• for citizens of countries where French is one of the official languages (if French is their mother tongue or if they have spent at least five years in a school/in education under the medium of French)
    • those who used to be French, are no longer French and desire to have their French nationality restored
    • those who are refugees
    • for those who have served in the French military.

Naturalisation will only be successful for those who are judged to have integrated into French society (i.e. by virtue of language skills and understanding of rights and responsibilites of a French citizen, to be demonstrated during an interview at the local prefecture), and who show loyalty to French institutions.

Naturalisation through residency is accorded by publication of a decree in the Journal Officiel by decision of the Ministry of Labour, Social Cohesion and Housing. There is an obligatory delay of 18 months from the date of submission before the applicant is notified of the result of his/her naturalisation application.

By marriage

Since 26 November 2003, a foreigner living in France, married to a French citizen for two years could acquire French citizenship by declaration, as long as they have resided in France for one year uninterrupted. The law was changed in August 2006, according to the current article 21-2 and the necessary period before declaration is possible was extended to four years, or five years if living abroad.

If the couple is living outside of France, a three year waiting period is required. In addition to the many documents required to prove both the applicant's nationality and the spouse's French nationality, there is a requirement for competency in the French language.[6]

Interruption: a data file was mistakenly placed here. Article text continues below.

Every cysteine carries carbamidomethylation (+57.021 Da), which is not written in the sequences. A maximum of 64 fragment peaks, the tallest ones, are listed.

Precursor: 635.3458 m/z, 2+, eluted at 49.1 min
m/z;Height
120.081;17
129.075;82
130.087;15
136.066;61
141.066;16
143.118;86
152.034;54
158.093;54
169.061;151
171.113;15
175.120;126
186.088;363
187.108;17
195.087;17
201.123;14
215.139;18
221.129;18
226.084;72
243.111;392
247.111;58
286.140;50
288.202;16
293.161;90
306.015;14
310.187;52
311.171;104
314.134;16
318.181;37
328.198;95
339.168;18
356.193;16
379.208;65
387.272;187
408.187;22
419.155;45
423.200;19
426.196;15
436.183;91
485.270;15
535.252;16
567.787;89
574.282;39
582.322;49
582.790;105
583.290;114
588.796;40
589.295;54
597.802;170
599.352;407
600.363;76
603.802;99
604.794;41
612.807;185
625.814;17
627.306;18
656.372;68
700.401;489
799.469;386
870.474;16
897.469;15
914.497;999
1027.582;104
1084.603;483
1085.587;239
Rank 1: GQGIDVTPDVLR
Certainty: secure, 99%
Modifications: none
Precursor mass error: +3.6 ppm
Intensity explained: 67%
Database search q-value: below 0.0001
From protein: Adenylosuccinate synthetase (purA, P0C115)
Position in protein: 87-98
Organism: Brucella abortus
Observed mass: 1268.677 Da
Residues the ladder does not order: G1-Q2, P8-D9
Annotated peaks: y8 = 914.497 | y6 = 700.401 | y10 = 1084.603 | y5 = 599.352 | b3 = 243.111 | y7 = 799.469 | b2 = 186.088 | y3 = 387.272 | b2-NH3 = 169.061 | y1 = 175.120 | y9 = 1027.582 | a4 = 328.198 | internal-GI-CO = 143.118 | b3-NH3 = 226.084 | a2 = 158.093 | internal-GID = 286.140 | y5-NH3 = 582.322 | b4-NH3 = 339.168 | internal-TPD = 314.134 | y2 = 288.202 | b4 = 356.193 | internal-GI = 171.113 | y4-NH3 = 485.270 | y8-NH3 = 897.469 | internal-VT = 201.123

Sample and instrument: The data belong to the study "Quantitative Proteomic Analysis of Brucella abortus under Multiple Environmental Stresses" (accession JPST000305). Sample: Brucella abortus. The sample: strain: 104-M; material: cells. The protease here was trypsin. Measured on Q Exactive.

The declaration of citizenship is made by the couple to the local court, or the French consulate if overseas. The declaration is accepted or rejected by decision of the Ministry of Justice. The government can oppose itself to the request on the ground of "indignity" or lack of "assimilation" to the French community, other than linguistic [1].

French Citizenship and identity

According to the French Republic, the French people are those who are in possession of French nationality. According to the French Constitution, "France shall be an indivisible, secular, democratic and social Republic. It shall ensure the equality of all citizens before the law, without distinction of origin, race or religion. It shall respect all beliefs. It shall be organised on a decentralised basis." Article 1

Since the middle of the 19th century, France has exhibited a very high rate of immigration, mainly from Southern Europe, Eastern Europe, the Maghreb, Africa and Asia. According to a 2004 report by INED researcher Michèle Tribalat France has approximately 14 million persons (out of nearly 63 million) (see demographics of France) of foreign ascendancy (immigrants or with at least one parent or great-parent immigrant).

The absence of official statistics on French citizens of foreign origin is not coincidental. The idea of French ethnicity is not one which informs mainstream discourse in France. Under French law passed after the Vichy regime, it is forbidden to categorize people according to their ethnic origins. In France, as in many European countries, censuses do not collect information on supposed ancestry. Moreover, all French statistics are forbidden to have any references concerning ethnic membership. Thus, the French government's assimilationist stance towards immigration as well as towards regional identities and cultures, together with the political heritage of the French revolution has led to the development of a French identity which is based more on the notion of citizenship than on cultural, historical or ethnic ties.

For this reason, French identity must not necessarily be associated with the "ethnic French people", but can be associated with either a nationality and citizenship, or a culture and language-based group. The latter forms the basis for La Francophonie, a group of French-speaking countries, or countries with historical and cultural association to France. The concept of "French ethnicity" exists outside France's borders, in particular in Quebec where some people claim membership to a "French ethnic group", but here again many view it as not so much ethnicity-based as language-based, and would also include immigrants from, for example, Haiti. France's particular self-perception means that French identity may include a naturalized, French-speaking ethnic Portuguese or Algerian. Nonetheless, like in other European countries, some level of discrimination does occur, and there is higher unemployment rates among job-seekers with foreign-sounding names.